Location: Invasive Plant Research LaboratoryTitle: Biological control of Melaleuca quinquenervia: an Everglades invader) Author
Submitted to: Biocontrol
Publication Type: Peer Reviewed Journal
Publication Acceptance Date: 6/27/2011
Publication Date: 4/1/2012
Publication URL: http://springerlink.com/content/mv17h124058t2300/
Citation: Center, T.D., Purcell, M.F., Pratt, P.D., Rayamajhi, M.B., Tipping, P.W., Wright, S.A., Dray Jr, F.A. Biological control of Melaleuca quinquenervia: an Everglades invader. Biocontrol. 57(2):151-165.2012. Interpretive Summary: The Florida Everglades have been drain, ditched and de-watered for decades. This has resulted in the loss of much of the ecological values that it generates. This alteration of the habitat has made it easier for species introduced from other countries to invade and establish and push out native plant and animal species. Although efforts are being made to return water to the system in a way that resembles historical patterns, this will not eliminate the problems caused by non-native species. Melaleuca is a particularly problematic invader because was spreading so fast and changing fire regimes, soil elevations, water table depth, surface flows, nutrient mineralization, disturbance regimes, vertical structure of plant communities, recruitment of native species, light availability, and nutrient availability. A two part effort has been made to eliminate stands of this large Australian tree using herbicides and harvesting methods but these effort caused the trees to drop massive quantities of seeds. A biological control project was therefore undertaken to biologically sterilize these trees and make them easier to control. The project has been extremely successful and melaleuca tree are no longer the threat that they once were.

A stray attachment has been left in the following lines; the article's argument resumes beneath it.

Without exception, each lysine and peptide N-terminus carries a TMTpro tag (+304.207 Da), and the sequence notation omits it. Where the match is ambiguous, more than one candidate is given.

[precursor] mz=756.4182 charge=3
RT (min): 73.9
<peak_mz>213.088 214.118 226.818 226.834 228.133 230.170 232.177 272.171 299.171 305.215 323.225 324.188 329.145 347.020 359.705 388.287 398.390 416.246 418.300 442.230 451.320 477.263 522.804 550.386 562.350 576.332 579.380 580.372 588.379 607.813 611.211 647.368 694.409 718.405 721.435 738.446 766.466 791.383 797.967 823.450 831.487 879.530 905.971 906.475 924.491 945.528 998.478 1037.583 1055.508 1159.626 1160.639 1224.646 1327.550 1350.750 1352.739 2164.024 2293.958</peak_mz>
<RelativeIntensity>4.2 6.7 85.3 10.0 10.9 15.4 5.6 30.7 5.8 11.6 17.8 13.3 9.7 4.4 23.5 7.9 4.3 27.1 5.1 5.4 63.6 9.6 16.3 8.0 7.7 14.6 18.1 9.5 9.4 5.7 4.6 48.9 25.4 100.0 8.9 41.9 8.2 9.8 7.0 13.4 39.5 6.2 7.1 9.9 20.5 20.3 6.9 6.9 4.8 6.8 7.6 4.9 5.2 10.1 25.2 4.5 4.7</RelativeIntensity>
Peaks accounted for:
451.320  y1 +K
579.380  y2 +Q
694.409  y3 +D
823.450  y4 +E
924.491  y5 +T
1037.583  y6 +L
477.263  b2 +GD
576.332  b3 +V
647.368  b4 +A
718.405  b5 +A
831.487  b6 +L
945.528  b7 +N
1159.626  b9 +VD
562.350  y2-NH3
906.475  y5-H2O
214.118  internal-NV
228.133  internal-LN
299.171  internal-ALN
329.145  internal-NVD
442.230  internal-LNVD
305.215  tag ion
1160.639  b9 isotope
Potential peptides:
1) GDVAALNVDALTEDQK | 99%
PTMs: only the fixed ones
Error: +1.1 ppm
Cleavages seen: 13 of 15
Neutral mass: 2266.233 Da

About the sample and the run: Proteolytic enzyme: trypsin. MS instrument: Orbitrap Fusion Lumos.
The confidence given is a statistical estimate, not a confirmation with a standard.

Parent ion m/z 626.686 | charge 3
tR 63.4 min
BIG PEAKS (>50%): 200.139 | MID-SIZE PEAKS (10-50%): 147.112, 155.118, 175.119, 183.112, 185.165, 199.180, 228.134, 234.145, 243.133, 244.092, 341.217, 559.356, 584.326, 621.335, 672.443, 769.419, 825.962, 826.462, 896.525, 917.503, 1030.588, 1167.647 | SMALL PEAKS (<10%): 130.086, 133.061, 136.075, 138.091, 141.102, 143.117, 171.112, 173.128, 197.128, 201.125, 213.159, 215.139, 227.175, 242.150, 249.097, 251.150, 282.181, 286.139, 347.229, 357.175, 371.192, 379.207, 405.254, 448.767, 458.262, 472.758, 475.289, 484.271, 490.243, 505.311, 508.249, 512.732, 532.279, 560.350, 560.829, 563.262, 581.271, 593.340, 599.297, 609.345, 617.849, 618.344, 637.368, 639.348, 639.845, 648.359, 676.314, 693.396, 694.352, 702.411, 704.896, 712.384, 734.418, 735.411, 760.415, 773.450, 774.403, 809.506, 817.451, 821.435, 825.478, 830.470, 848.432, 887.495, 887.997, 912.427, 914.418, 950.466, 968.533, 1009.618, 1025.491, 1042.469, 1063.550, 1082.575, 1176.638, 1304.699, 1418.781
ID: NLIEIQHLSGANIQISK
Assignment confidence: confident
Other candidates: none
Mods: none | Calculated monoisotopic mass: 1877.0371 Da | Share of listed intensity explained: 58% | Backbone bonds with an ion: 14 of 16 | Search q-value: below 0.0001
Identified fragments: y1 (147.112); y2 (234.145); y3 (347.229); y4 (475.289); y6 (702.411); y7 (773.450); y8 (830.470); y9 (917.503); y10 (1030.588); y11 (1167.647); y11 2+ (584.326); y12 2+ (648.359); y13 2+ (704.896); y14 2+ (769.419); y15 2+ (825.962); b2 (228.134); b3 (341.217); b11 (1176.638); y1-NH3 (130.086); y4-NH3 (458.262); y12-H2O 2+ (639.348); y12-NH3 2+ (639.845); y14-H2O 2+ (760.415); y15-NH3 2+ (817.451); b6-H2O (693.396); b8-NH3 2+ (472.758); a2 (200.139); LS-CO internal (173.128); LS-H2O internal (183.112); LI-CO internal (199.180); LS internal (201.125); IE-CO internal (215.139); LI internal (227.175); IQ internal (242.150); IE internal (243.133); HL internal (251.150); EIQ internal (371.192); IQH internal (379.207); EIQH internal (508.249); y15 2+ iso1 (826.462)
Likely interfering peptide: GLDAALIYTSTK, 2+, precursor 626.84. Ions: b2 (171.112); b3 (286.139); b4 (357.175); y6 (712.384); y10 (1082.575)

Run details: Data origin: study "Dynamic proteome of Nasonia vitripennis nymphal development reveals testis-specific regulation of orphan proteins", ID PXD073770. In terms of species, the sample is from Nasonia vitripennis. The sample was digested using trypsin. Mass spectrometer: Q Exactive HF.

Technical Abstract: A massive effort is underway to restore the Florida Everglades, mainly by re-engineering hydrology to supply more water to the system at appropriate times of the year. However, correcting water flow patterns alone will not restore the associated plant communities due to habitat-transforming effects of invasive species, in particular the Australian wetland tree Melaleuca quinquenervia (Cav.) S. T. Blake (Myrtales, Myrtaceae), which has invaded vast areas and transformed sawgrass marshes into dense, biologically impoverished, structurally altered forest habitats. To address this threat, an invasive species reduction program was launched that combined mechanical removal and herbicidal control to remove mature trees with the release of specialized insects to suppress seed production and lower seedling survival. Melaleuca has now been removed from the majority of public lands while biological control has limited its ability to regenerate and reinvade from nearby infestations often located on privately held lands. This case illustrates how restoration of highly modified ecosystems may require both restoration of physical conditions (here, water flow), and suppression of high impact or transformative invaders, showing well the need to integrate biological control into conservation biology.